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61. Eco-ethica: Volume > 9
Manuel B. Dy, Jr. Confucius’s and Peter Kemp’s Philosophies of Education: A Synthesis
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The intent of this article is not to compare the philosophies of education of Confucius and Peter Kemp but to draw out what is perennial in Confucius’s philosophy of education and bring it to the contemporary context in Peter Kemp’s philosophy of education. The first part deals with Confucius’s teachings on education. The second part highlights Peter Kemp’s philosophy of education, the context of which is globalization and its dangers. The synthesis of both philosophies would mean that education is a right that everyone is entitled to, that education is basically cultivation of character more than instruction, that the virtues of ren, righteousness, wisdom, and propriety can be adapted and applied to the demands of global citizenship. The method of teaching can be both dialogical (Confucius) and democratic (Kemp) when the teacher is passionate, engaged, knowledgeable of issues, caring for students, and an exemplar of what she teachers.
62. Eco-ethica: Volume > 9
Pierre-Antoine Chardel S’engager dans un monde complexe: Quels défis pour la philosophie morale?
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In this article, I propose to question under what conditions an act of engagement can take place for causes that escape our immediate perception (in a phenomenological way), even though our hypermodern lifestyles are ambivalent: they allow us to open up to the world through information technology, but they also close us to our own subjective spheres. In the digital age, access to information is indeed becoming more and more personalized and dependent on algorithmic recommendation logics. The more we create cognitive bubbles, the more we make it difficult to access a common world, as well as to get morally involved in distant causes.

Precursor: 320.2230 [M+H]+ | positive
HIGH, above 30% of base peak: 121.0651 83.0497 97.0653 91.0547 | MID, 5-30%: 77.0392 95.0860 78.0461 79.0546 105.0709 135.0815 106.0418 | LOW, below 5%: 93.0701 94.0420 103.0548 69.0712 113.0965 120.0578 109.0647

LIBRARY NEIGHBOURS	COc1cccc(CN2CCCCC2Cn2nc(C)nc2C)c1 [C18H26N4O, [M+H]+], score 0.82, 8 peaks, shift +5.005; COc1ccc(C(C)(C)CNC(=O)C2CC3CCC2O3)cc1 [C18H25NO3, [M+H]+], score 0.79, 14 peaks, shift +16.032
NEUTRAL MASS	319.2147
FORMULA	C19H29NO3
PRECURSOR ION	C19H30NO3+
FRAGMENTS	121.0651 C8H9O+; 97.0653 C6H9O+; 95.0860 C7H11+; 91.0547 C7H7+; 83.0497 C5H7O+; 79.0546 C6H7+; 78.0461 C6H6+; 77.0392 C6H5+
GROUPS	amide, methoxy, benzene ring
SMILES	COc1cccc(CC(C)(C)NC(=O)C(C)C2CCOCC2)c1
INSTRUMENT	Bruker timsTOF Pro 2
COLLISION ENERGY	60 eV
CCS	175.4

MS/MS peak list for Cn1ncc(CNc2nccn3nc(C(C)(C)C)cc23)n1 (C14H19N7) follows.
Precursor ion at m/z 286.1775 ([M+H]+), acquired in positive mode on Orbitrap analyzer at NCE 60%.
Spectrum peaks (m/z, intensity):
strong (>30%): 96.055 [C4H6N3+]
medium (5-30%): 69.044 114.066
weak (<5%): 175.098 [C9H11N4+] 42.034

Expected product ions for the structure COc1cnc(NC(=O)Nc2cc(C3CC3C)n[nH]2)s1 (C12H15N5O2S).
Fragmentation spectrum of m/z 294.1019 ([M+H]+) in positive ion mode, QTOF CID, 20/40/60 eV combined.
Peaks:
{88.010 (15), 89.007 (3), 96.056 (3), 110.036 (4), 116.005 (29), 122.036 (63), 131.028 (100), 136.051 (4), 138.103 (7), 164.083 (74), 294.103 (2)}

63. Eco-ethica: Volume > 9
Divya Dwivedi Homologies in Freud and Derrida: Civilization and the Death Drive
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Freud’s late works established the schema of a more or less inexorable civilizational course built around one drive—the death drive—despite his emphatic insistence on a dual structure of two drives. This schema became influential for Critical Theory and in a more subterranean way, also for decolonial thought, and has been widely invoked during the pandemic. It indicates the extent to which drive, destruction, and mastery have consolidated into a , which not only fails to be dislodged by but even informs Derrida’s readings of Freud. Instead, we have to be attentive to the play of homology in Freud as of life, psyche, and civilization, as archaic inheritance. Freudian homology distinguishes itself from what Derrida called “genealogical drive.” The Freudian assumptions in this regard need to be addressed in a step beyond which works with a concept of origin—as its own interruption—that can neither comprehend nor deconstruct the concept of origin as a single and perpetually active homological power as is to be found in Freud.